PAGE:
We know that amazon hubs can bring in good money, but I don't understand one thing.When I want to buy anything online, apart from an informational e-book or software, I head straight away to amazon. There is no need to search anything over the net since the amazon system is self-sufficient with top products, ratings, user reviews etc. Still why do people surf the net about amazon products( almost all consumer products online are sold by amazon or eBay) reading websites, hubs etc? Understanding this question can help me get started with writing sales hubs. Can anybody throw some light?
Because they may not have realized they wanted it before reading the hub.
Because they may have been searching for reviews and finally drives to buy and there was the convenient link.
Because not everyone even realizes Amazon exists - that link may be their first experience.
1. Direct Purchase - Those who are convinced about product or know everything about it usually don't waste time with reviews etc.
2. In-direct Purchase >Temptation - Some reviews/hubs have product widget which tempts buyers to get these products. These hubs or reviews may or may not be related to products always but customers click on widget and just shop. These reviews don't have to be 1000 words or higher because exit shoppers don't scroll through that much huge text. You'll be surprised to know that 90% or more hubbers are earning from this 2).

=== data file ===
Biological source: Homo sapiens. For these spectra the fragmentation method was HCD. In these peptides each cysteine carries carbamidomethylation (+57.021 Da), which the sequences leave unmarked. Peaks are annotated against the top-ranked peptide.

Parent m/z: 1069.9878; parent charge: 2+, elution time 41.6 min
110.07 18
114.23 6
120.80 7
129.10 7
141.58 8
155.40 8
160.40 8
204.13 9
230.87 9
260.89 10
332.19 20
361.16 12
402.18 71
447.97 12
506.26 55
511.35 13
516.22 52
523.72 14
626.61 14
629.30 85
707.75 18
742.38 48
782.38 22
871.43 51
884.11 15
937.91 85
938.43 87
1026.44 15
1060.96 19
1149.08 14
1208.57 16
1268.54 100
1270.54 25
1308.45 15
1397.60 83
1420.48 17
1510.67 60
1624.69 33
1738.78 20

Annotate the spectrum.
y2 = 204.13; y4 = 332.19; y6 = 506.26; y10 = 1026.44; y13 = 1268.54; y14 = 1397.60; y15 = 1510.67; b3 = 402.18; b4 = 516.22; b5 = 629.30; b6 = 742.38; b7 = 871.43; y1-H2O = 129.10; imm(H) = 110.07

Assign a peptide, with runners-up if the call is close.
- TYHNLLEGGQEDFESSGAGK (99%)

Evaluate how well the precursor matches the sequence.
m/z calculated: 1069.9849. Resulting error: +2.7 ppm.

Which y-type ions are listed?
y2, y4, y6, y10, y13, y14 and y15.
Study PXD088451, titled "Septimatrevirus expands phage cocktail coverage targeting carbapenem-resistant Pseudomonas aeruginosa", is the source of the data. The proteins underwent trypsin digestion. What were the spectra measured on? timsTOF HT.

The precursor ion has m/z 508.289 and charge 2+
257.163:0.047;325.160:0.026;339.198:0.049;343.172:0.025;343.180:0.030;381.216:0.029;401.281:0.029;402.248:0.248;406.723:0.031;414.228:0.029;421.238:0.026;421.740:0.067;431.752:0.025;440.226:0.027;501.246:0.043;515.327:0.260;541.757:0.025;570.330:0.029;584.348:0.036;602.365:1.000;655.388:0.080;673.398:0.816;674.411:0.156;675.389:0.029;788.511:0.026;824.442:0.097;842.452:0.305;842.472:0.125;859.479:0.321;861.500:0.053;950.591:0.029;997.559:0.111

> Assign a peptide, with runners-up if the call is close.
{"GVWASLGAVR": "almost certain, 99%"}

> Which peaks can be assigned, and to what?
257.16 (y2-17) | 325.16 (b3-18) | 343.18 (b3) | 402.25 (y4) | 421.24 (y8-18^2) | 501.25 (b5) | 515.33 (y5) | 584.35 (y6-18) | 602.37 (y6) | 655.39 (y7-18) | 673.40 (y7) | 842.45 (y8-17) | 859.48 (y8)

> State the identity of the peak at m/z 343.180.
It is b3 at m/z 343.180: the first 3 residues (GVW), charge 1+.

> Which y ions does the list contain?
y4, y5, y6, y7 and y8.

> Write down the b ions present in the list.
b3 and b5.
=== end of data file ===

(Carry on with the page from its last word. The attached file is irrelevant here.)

3. In-direct purchase > Text Links - Many hubbers are linking to amazon or product sites in their text and people who are searching for the stuff are clicking on it and shop.
2) and 3) are preferred by online shoppers because they don't want to go to shop unless they're convinced about some product or get tempted with review. Skeptic buyers use online reviews to compare, check negative points and to see if purchase really make sense to them.
They prefer review/suggestion based content because amazon's reviews under product may or may not be genuine (as per their perception of amazon) and so they look for alternate reviews.
I shop at Amazon all the time. Personally, Amazon has occasionally been really lousy at giving me the search results for exactly what I'm looking for without fiddling with lots of categories and stuff.
If I find the results I need faster with a google search leading to someone with an amazon affiliate site, I'll go ahead and click through when I see what I want. My natural search terms don't always match Amazon's category expectations, so I usually have a lot of non-relevant results when I shop through the website for anything vaguely specific.
I'm with you on this. Currently searching for hoodies and when i want to narrow my search and switch it just doesn't loads result but just refreshes the current results. For example, mens hoodies search displays female or teens hoodies as well and from there if you try to switch to teens hoodies in category it fails to load. Categories and sorting features are cool but they need to work atleast. Bad Ajax filter.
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